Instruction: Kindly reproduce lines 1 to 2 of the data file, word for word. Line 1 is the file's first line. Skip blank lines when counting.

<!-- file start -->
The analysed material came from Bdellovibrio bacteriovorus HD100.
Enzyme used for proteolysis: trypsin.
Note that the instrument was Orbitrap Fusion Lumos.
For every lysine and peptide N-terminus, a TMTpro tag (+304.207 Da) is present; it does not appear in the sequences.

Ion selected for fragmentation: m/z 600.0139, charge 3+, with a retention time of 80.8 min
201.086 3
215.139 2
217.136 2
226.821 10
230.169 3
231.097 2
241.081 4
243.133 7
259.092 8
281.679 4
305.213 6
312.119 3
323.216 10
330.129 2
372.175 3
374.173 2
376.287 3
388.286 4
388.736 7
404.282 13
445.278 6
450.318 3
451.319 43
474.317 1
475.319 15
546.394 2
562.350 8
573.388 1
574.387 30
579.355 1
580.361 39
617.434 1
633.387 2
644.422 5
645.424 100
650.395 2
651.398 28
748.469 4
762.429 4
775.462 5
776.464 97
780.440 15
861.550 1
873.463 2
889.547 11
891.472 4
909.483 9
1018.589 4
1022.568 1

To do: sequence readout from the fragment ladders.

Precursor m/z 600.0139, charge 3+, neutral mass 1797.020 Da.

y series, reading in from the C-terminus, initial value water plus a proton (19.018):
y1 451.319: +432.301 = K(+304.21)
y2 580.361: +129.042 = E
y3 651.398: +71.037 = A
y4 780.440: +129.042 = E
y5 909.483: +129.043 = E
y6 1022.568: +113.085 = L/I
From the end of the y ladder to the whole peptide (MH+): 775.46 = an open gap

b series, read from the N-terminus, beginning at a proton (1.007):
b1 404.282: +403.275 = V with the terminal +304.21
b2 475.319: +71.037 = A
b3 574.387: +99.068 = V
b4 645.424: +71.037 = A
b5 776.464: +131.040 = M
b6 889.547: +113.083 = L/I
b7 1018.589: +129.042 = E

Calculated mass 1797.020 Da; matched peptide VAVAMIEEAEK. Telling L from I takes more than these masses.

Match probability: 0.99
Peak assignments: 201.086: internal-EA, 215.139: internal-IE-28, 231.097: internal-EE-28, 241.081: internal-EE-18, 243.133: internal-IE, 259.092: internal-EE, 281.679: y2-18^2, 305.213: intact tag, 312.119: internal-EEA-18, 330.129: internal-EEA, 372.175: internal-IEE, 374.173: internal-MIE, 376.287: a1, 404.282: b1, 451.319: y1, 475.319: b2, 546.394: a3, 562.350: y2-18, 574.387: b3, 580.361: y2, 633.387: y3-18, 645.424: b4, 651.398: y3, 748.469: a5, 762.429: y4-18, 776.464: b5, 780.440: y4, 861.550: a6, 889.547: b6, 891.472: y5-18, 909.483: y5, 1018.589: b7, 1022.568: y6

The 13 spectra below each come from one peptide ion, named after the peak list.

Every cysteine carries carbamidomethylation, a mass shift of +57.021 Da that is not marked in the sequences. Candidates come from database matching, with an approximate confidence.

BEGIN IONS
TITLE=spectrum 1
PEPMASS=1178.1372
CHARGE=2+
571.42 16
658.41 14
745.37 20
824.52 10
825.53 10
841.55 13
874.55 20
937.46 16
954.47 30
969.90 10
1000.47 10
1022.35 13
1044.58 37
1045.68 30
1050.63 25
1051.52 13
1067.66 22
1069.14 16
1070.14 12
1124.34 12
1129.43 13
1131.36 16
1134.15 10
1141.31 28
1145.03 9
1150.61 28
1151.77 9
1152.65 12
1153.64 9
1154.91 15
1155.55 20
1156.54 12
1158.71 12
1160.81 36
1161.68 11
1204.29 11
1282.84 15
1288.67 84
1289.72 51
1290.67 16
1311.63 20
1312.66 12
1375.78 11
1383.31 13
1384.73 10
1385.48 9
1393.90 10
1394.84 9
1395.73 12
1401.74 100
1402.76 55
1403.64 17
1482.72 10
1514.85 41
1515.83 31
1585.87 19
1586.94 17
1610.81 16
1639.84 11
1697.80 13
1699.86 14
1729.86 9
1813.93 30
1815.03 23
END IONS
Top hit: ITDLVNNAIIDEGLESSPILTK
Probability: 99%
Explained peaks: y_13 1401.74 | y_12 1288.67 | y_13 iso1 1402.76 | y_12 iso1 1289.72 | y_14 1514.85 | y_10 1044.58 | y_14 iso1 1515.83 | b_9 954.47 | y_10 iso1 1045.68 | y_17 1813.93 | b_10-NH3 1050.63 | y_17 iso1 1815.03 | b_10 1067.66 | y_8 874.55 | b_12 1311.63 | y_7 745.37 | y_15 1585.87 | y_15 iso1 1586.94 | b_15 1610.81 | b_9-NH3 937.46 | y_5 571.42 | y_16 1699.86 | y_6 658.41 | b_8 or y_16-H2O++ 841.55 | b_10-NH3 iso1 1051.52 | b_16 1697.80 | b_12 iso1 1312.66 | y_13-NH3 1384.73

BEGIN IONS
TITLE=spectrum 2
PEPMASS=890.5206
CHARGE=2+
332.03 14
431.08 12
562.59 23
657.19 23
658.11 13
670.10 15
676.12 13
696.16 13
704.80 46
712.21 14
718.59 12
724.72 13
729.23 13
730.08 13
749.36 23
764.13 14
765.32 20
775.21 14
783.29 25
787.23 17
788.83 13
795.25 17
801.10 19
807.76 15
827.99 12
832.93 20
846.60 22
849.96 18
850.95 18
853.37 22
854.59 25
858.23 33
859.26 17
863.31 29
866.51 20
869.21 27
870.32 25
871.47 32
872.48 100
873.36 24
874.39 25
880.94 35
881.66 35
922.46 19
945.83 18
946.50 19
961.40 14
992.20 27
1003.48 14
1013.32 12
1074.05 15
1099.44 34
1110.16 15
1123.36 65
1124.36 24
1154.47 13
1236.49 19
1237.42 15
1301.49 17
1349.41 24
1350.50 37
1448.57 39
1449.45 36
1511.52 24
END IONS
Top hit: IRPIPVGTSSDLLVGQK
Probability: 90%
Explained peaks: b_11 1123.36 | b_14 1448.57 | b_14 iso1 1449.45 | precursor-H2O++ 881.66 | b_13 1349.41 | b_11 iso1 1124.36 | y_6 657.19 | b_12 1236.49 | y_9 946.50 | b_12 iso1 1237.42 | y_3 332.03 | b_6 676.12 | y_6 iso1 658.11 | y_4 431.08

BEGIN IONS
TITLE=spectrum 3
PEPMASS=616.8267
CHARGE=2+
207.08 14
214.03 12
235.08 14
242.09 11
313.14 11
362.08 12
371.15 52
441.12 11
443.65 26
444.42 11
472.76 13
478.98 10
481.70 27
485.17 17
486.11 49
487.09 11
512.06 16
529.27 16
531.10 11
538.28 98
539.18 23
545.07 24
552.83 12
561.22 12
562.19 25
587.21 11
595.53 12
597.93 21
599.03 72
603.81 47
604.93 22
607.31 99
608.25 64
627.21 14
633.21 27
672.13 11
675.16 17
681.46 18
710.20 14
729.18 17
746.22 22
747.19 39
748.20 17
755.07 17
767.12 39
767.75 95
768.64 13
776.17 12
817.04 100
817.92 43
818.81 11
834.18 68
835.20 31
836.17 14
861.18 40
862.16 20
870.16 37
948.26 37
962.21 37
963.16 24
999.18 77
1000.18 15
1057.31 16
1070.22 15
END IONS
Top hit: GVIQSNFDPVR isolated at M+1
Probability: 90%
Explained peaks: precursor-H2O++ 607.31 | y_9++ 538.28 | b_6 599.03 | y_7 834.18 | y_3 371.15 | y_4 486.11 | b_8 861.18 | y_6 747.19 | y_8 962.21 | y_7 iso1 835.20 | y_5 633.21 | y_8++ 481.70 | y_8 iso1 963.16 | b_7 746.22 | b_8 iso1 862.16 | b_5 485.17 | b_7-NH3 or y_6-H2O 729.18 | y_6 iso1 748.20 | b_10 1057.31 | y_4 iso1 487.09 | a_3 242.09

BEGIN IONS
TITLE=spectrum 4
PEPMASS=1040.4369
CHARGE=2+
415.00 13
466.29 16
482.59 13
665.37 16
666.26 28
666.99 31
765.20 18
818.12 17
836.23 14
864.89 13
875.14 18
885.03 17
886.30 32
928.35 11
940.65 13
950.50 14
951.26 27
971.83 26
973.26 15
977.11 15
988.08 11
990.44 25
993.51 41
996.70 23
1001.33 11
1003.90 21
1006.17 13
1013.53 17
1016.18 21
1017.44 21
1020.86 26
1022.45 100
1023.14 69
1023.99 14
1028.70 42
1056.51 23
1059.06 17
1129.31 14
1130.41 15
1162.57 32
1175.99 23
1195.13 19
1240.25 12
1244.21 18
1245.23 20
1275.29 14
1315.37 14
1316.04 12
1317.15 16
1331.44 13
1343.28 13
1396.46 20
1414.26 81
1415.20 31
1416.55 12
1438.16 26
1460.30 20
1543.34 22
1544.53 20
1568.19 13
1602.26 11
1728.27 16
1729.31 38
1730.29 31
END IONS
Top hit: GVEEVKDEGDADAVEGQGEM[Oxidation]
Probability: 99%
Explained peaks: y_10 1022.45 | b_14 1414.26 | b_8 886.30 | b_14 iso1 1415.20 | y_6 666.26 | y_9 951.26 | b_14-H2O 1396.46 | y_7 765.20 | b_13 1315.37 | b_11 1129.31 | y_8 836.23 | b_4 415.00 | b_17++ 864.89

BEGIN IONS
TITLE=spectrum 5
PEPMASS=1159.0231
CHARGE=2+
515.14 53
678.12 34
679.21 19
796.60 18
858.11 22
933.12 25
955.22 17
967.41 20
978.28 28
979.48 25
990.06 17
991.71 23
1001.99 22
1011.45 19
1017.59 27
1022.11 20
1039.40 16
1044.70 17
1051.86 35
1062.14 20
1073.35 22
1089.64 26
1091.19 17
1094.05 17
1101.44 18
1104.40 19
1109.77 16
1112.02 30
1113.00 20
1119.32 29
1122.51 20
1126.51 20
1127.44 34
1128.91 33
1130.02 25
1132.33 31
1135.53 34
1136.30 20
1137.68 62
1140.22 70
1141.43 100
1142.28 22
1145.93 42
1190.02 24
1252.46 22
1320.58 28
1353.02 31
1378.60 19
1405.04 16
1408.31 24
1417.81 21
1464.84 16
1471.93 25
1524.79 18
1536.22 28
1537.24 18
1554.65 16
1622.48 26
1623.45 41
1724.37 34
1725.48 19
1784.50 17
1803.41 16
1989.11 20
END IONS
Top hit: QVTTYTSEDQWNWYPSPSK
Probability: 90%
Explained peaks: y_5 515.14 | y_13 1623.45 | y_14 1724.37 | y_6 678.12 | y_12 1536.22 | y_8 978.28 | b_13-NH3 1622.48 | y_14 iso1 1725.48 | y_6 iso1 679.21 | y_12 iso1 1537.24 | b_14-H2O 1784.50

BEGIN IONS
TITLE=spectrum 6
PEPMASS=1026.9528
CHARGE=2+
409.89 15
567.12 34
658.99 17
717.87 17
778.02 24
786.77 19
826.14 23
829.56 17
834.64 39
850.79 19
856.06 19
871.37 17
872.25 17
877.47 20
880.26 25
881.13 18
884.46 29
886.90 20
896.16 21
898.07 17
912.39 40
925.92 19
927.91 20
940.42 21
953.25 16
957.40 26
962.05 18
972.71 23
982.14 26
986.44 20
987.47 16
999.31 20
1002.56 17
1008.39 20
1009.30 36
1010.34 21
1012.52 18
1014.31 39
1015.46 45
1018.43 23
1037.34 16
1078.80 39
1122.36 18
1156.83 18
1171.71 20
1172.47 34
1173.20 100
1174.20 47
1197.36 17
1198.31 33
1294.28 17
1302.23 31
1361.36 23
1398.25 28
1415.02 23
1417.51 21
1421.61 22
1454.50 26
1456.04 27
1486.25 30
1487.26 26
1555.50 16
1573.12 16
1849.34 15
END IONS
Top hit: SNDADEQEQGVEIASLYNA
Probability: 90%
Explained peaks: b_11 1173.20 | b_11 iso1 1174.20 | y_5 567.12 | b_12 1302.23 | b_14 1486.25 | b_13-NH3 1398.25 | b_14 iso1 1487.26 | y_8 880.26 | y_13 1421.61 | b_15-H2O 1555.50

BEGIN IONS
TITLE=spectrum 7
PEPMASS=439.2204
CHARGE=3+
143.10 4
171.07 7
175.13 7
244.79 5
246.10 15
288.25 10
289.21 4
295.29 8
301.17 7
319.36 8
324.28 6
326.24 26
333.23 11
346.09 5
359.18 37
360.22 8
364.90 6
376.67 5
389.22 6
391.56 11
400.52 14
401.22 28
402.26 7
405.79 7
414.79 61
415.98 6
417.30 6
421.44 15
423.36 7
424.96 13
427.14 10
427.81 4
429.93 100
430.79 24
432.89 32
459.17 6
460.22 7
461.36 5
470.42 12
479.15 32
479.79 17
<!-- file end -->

The analysed material came from Bdellovibrio bacteriovorus HD100.
Enzyme used for proteolysis: trypsin.